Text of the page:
Uganda’s intervention outside of the African Union by means of sending its troops to Kenya can be explained by African geopolitics. We are talking about a country that since the end of the Third World War (the war in Rwanda) has been acting as an agent for American interests in the area. Without access to the sea, it depends greatly upon the political stability of its neighbors for the importation and exportation of cobalt, uranium, mercury, oil and other minerals through the port of Mombasa on the Kenyan coast; at the same time, it is dependent upon the transit of goods through Kenya. The majority of oil-importing companies have reported that they have not refilled their reserves after exhausting their deposits, so there are reasons for Uganda to get involved. “we must ask ourselves if the crisis in Kenya has its roots in tribalism or in the West’s interest”

On the other hand, the president of Uganda, Museveni [5], is a strategic regional ally of the United States, and has been the first leader to recognize Kibaki’s victory. As a result, Kenya’s political instability has not only had devastating effects on Uganda’s economy, but also on the Bush administration’s leadership in its struggle with France for control of the Democratic Republic of Congo’s resources and, by extension, their great lakes.

The crisis will affect Kenyan emigration to European countries on the Mediterranean. With more than a quarter of a million displaced, added to many others who have already fled the region, this reality contrasts with the actions of Javier Solana [6], the spokesperson for the European Union, which appears to be completely removed from the consequences.

Perhaps we must wait for the arrival of a Frontex [7] force to treat them as terrorists or delinquents, and once again be witnesses to the same scenario that we experience with boats filled with war refugees abandoned by the international community in Malta.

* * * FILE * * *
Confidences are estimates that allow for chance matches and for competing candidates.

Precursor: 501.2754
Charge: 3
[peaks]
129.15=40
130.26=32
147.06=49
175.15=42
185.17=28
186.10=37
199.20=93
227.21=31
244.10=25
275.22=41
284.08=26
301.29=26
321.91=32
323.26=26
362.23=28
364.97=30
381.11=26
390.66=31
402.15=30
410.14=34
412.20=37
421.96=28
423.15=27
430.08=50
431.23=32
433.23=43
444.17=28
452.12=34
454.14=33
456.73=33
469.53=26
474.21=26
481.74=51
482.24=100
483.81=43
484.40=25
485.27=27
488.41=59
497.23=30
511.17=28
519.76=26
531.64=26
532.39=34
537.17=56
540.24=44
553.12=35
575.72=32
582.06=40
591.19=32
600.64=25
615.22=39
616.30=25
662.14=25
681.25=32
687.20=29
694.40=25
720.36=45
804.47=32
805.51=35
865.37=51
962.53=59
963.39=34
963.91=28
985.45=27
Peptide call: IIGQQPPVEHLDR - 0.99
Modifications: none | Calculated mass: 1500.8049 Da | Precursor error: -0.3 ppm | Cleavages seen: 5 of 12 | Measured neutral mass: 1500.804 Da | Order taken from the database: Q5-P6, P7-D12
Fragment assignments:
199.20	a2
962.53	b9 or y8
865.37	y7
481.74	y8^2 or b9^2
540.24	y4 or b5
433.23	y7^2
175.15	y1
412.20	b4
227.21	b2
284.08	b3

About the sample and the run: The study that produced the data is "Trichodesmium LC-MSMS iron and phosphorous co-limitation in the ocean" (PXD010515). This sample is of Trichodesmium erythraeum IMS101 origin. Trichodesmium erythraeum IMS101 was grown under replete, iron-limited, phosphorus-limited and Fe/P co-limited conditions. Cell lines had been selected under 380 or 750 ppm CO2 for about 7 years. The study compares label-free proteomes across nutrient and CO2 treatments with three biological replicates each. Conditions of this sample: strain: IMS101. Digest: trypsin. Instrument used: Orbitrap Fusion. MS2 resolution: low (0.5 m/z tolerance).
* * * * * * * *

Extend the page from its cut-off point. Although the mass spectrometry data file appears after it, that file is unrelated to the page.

NO TO ANOTHER DARFUR

Due to this, we must ask ourselves if the crisis in Kenya has its roots in tribalism or in the West’s interest.

We must ask ourselves why, despite the evidence, even the most progressive European press continues to subscribe to and promote the idea that the crisis is the result of tribalism. It reveals Western public opinion’s immaturity, how it is afraid of discovering the truth about the origin of the African crises and, consequently, of immigration.

Kenya has been dismantled in one day, showing the fragility of the so-called stable countries, replete with natural parks, animals shown to us by documentaries after meal time, and many tourist destinations that, for the sake of enjoying the democratic alternation without it posing a threat to the West, do not show us how the people live, and the reality of the African masses.

Almost two months after the EA/EU summit in Lisbon, the current crisis raises many questions. Is the ODM opposition truly a real alternative for the Kenyan pueblo as a short-term instrument for resolution of this crisis? It will depend upon the African Union’s capacity to shake off its indifference and not allow another Darfur.